​Enforced Rustication in the Chinese Cultural Revolution

Texas Review Press, Sam Houston State University, 2018

In these spare and evocative poems, Jianqing Zheng brings us to rural China during the great proletarian revolution, which lasted from 1966 to 1976. During that time, young people were “sent down” from cities to work in cotton fields and rice paddies as a form of “reeducation.” With the help of the poems’ speaker (one of those sent to the countryside), we see and feel the tedium of working outdoors and doing little else. The government’s aim was get rid of “capitalist” or traditional elements in order to bring people in line with Mao Zedong Thought. Unfortunately, those who were “rusticated” often did not benefit from their new environment—the relocation was “enforced,” as the book’s title indicates. Their return to schools and cities did not occur (if it occurred at all) until after the death of Chairman Mao and the arrest of the Gang of Four, which included Mao’s last wife.

One of the earlier poems in this forty-eight-page book, “In the Cotton Fields,” contains a description of the workers’ duties and pairs their labor with learning the Communist line. “Cotton picking is as drab as reciting / Chairman Mao’s little red book” the poem begins. A description of the unavoidable “muggy heat” follows, along with a mention of a working song: “Farewell to My Hometown.” The speaker (the poet) is concerned with his own sweat and thirst (the former, when licked by his own tongue, assuages the latter). Still, he reports a tenderness (flirtation?) between his fellows as his roommate, Pigsy, says to Pearl, another cotton harvester, “If I die of sunstroke, will you / wear a white flower and cry for me?” The “white flower” must refer to the cotton fiber the people are gathering, and the likely point is that this flower and tears, along with the real possibility of death, are all that’s available here. Pigsy receives a bittersweet response. Pearl says, in a voice “dry as a mummy: ‘For you I’ll wear a cotton fluff.’ ” Pearl herself could be near death, but she will put the plentiful cotton to use, even if to commemorate a departed friend.

Another early poem, “Break,” centers on the time between work shifts, when laborers can relax. Apparently, the way to take one’s leisure is to find a secluded spot and smoke a tobacco cigarette. Nicotine is a stimulant; it allows the brain to focus on things that might otherwise escape notice: lotuses in a pond, the trilling of hidden frogs, a splash made by a jumping frog. The cigarette smoke itself becomes a natural phenomenon; it “rushes out” of the throat “like light blue peonies.” This is a perfect, idyllic moment, interrupted only by the signal to return to work:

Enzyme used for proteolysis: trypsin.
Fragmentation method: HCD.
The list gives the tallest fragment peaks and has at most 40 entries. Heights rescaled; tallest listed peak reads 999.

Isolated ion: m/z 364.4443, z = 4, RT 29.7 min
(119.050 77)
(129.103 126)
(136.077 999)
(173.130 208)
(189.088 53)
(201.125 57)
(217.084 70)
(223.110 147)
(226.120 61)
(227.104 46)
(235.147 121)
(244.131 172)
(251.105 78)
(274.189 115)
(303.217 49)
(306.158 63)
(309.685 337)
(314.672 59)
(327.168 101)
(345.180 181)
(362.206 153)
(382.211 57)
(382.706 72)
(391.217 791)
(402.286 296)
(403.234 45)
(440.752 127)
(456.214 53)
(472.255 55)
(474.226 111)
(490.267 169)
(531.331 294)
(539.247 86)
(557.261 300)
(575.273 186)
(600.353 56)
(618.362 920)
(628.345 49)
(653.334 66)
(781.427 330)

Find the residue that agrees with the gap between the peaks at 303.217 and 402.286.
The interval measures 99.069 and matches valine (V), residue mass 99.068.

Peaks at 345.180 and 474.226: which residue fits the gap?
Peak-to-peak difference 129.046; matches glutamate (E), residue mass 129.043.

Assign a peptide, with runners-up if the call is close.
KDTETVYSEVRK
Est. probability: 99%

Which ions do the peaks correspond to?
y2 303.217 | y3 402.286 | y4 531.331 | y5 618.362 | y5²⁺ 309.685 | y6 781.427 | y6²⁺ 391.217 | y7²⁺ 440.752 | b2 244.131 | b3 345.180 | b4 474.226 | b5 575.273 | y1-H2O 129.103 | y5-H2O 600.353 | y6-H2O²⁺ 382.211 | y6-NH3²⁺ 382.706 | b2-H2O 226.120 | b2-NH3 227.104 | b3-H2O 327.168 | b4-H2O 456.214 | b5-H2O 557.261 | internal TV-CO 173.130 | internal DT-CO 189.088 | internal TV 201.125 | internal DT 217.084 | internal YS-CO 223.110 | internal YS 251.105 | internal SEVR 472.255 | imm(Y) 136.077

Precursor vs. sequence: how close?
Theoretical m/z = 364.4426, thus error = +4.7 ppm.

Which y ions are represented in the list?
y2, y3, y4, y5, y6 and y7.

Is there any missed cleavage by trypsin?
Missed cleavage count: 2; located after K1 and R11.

I lie back yawning, eyes closed:
          thousands of stars are sparkling.
          The lotus scent nears.

          The bell for work. I rub my eyes,
          light one more cigarette,
          and drag toward the field.

The image of “thousands of stars” reminds me of the illusory spots that appear when I shut my eyes against a bright light, such as the sun. Here, the image also has a universal connotation. The play on “drag”—an intake of smoke by the lungs, versus the heavy-footed return to work—is appropriate. The carefully chosen word adds to the meaning of the tiresome action without reducing its gravity.

“Goodbye,” one of the longer poems at slightly more than a page, contains a mix of emotions caused by leaving one’s home, even if that home has been strange and uncomfortable. The speaker reveals his excitement at leaving the room he has occupied for three years. He compares his feeling to that of “a mouse scooting and squeaking on the roof beam.” The description is apt, because a running mouse must be a common sight in this village, and people (all of us) tend to relate to animals when we are in their company. The speaker suddenly recognizes the spartan quality of his room: It contains only a desk and two beds, one of which is empty now that Pigsy has left for the navy. In his case, the speaker is more fortunate; he has a college admission letter in his pocket. Clearly, he is one of those “intellectuals” that rustication was supposed to reform. But we should read these lines carefully. This transition is not simple. While the speaker is escaping the countryside, he is not going away unchanged. He concludes with these words: 

          Before leaving the village
          I turn for the last look:
          a string of muddy footprints
          running toward me.

Those footprints are the speaker’s own, and, like Li Po’s shadow cast by moonlight in the eighth-century poem “Drinking Alone Under the Moon,” the footprints (and the mud on the shoes) will never be completely lost. In Enforced Rustication, Zheng, who left China years ago and now lives in Mississippi, delivers a testament to a dark, inescapable era.

THADDEUS RUTKOWSKI is the author of six books, most recently Border Crossings, a poetry collection. His novel Haywire won the Asian American Writers’ Workshop’s members’ choice award, and his memoir Guess and Check won the Electronic Literature bronze award for multicultural fiction. He received a fiction writing fellowship from the New York Foundation for the Arts. 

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